You know, often times as parents, we focus on the negative traits in our kids. It’s a natural by-product of guiding and correcting them. But we also need to balance that with a healthy dose of positive affirmation when teens get it right. When you see your son or daughter practicing leadership skills, stop whatever you’re doing and affirm them then and there. In this way, you’ll create an environment where leadership is noticed, practiced, and rewarded. That’s what I mean by setting a leadership mentality.
Maybe your teen is struggling with motivation right now. It’s difficult to get her out of her room some days, let alone guide her into being a leader. The truth is, raising a leader will be easier with some teens and harder with others. Personality, temperament, hobbies and interests all factor in. That’s why I encourage all parents to be proactive. It’s not enough to sit on our hands and wait for our children to become leaders all on their own. Get creative about ways to develop those traits in your child.
A simple (and time-tested) method is to give your teen chores to accomplish. Tasks like feeding the dog, mowing the lawn, washing the dishes, vacuuming the living room and making dinner once a week build responsibility and accountability in your teen. Contributing to the family can give them a sense of ownership and appreciation.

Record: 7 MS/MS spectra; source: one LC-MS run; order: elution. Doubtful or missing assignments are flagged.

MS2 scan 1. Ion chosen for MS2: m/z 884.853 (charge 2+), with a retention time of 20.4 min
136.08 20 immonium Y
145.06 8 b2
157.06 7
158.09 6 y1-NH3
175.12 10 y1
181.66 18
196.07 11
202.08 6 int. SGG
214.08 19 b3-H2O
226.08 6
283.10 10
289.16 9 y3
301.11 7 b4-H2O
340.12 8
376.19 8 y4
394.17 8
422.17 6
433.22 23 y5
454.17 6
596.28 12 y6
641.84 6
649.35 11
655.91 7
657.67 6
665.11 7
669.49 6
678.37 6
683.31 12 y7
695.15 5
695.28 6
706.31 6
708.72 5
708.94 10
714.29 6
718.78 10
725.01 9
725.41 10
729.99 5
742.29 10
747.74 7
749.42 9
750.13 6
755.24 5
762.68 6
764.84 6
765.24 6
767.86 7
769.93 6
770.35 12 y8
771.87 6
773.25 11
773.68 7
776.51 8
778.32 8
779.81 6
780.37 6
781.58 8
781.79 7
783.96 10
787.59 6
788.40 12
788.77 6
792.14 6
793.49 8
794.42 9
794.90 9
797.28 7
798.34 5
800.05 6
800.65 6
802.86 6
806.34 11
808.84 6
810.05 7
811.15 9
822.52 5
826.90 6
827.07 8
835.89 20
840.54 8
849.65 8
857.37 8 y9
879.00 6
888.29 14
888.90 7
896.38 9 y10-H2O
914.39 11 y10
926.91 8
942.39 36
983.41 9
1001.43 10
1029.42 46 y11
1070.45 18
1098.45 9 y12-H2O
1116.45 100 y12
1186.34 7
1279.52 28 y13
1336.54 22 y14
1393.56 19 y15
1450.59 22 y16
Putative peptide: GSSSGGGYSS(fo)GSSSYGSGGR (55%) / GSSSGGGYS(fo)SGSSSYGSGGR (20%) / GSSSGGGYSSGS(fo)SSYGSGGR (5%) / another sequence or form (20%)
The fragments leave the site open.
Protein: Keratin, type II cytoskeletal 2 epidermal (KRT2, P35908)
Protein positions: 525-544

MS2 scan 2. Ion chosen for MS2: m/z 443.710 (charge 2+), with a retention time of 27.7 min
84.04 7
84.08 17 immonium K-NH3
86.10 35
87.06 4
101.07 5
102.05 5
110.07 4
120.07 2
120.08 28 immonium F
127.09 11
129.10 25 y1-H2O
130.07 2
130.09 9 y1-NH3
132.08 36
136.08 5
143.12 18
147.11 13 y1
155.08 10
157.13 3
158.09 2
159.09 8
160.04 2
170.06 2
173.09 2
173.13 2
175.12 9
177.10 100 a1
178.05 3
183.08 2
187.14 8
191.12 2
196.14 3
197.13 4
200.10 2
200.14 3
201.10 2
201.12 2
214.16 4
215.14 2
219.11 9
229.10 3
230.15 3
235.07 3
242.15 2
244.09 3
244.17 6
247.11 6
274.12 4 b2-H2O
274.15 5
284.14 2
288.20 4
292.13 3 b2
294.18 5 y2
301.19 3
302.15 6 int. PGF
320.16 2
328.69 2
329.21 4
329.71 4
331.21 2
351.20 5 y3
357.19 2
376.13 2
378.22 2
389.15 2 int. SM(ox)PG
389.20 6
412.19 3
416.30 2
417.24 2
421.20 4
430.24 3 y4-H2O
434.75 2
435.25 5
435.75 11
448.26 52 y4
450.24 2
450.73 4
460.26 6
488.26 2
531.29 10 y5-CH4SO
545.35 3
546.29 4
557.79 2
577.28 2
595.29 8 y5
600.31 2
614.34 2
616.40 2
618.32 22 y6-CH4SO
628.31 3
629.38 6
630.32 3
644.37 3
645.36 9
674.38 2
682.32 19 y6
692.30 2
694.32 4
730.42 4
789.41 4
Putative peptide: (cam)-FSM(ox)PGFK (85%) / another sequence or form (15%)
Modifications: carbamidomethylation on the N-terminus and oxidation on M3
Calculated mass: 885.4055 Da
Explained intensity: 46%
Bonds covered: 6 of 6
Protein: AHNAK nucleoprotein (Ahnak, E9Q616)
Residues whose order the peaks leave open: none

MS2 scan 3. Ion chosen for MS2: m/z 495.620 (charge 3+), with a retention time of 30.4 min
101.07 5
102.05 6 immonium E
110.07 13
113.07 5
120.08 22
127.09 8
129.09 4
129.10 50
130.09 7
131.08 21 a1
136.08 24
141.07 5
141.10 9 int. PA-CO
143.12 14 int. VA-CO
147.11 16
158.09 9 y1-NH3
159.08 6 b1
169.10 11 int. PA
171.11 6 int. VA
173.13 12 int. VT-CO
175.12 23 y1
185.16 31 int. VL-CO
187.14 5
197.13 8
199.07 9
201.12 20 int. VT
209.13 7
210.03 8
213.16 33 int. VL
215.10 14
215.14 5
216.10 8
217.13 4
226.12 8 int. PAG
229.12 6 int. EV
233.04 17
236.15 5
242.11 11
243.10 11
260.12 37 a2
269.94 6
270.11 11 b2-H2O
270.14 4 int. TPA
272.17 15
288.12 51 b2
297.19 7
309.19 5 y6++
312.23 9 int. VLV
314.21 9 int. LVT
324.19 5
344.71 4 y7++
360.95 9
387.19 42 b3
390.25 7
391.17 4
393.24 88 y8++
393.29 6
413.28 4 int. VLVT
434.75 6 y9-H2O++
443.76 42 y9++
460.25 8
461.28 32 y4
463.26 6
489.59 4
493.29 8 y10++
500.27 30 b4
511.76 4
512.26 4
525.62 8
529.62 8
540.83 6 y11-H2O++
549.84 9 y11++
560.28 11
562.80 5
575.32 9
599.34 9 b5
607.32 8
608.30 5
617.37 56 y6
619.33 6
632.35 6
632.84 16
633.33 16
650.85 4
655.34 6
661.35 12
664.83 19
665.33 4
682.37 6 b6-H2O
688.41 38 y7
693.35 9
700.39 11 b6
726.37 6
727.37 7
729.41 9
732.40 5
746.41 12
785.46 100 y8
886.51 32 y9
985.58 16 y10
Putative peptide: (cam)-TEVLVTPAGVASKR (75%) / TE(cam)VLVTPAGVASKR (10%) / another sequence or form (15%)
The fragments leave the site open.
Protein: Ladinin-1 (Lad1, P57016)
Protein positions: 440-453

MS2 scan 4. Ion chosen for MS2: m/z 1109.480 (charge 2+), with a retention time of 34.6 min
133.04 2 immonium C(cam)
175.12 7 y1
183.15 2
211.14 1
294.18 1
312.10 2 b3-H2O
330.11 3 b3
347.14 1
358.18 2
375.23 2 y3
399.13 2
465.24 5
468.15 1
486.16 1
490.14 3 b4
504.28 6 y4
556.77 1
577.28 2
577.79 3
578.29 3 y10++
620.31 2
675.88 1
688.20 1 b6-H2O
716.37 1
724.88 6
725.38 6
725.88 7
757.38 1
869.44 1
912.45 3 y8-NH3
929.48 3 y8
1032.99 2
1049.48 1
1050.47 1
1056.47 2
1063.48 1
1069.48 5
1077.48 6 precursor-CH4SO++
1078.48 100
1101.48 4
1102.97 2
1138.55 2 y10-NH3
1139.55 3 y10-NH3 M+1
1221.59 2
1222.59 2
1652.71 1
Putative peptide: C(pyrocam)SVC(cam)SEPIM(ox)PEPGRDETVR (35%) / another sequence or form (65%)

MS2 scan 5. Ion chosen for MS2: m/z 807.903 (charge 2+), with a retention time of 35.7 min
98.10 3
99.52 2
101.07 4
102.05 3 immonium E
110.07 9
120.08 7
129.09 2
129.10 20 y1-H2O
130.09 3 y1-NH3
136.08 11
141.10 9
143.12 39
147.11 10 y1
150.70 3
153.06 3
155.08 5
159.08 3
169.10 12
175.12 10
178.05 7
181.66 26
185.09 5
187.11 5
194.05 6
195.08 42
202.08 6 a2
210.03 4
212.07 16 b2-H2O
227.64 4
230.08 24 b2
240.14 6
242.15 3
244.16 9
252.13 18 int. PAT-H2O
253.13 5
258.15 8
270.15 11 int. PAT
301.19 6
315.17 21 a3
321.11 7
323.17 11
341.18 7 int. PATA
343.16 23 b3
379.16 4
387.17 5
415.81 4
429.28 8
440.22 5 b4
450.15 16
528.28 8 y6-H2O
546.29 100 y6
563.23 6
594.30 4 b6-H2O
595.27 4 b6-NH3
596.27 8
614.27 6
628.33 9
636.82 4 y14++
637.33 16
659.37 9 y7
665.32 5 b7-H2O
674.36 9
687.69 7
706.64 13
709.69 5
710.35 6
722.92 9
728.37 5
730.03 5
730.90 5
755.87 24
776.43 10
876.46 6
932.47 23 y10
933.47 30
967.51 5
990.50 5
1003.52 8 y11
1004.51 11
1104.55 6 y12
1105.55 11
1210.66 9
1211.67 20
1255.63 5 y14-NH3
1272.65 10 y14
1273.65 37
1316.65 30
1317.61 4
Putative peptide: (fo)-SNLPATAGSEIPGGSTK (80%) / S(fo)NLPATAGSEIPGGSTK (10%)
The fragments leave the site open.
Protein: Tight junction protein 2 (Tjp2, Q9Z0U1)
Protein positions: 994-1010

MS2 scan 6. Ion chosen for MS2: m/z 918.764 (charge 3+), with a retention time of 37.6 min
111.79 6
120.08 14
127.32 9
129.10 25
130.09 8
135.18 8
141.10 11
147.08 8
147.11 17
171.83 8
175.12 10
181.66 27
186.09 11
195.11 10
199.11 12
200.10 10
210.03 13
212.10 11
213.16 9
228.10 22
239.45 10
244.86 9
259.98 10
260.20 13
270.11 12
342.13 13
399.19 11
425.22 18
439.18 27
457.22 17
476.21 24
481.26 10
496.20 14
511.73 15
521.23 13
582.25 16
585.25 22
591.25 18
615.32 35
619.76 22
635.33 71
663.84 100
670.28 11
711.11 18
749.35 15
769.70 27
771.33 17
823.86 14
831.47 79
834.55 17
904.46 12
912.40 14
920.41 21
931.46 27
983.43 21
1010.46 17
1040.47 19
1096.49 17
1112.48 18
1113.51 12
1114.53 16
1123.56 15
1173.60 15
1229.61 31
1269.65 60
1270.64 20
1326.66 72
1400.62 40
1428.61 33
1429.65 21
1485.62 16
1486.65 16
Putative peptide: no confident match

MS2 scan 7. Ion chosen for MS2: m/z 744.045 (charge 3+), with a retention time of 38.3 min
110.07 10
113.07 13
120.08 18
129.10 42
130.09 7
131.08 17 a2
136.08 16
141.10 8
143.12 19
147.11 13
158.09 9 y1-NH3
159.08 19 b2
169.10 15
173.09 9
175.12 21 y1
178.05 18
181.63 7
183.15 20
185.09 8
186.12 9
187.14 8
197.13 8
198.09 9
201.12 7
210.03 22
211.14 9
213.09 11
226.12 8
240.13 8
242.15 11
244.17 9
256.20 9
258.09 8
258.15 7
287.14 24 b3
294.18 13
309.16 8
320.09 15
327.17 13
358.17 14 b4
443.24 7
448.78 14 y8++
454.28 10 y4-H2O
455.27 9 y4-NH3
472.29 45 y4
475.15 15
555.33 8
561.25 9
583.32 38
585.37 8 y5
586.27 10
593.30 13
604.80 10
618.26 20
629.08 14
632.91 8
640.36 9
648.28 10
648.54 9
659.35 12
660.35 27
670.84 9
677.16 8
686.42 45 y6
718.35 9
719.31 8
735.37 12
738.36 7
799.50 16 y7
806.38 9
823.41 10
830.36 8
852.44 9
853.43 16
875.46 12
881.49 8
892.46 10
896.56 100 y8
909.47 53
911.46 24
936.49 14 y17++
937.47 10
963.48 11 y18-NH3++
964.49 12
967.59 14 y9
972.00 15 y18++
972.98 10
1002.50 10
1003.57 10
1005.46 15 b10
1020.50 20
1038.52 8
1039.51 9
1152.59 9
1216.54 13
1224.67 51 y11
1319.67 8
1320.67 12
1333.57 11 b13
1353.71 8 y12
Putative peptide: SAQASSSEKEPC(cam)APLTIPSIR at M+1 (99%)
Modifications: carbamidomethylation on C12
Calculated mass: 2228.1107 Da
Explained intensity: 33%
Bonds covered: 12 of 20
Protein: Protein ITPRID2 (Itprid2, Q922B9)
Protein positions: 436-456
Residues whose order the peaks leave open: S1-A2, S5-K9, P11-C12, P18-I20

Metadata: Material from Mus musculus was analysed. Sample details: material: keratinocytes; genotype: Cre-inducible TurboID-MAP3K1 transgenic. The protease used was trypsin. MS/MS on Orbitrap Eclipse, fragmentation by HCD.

Also, encourage your child to use his gifts to help others. I know a few mature, young guys who excel in soccer, football, baseball, and basketball, and are involved coaching younger kids on the mechanics of these sports. Knowing that these youngsters look up to them drives them to become better leaders and to live up to their calling. Maybe your daughter is musically inclined, and can give piano lessons at the rec center or help in the lower grades’ band classes. Or perhaps your teen can get involved in Sunday School at church and develop their leadership qualities there.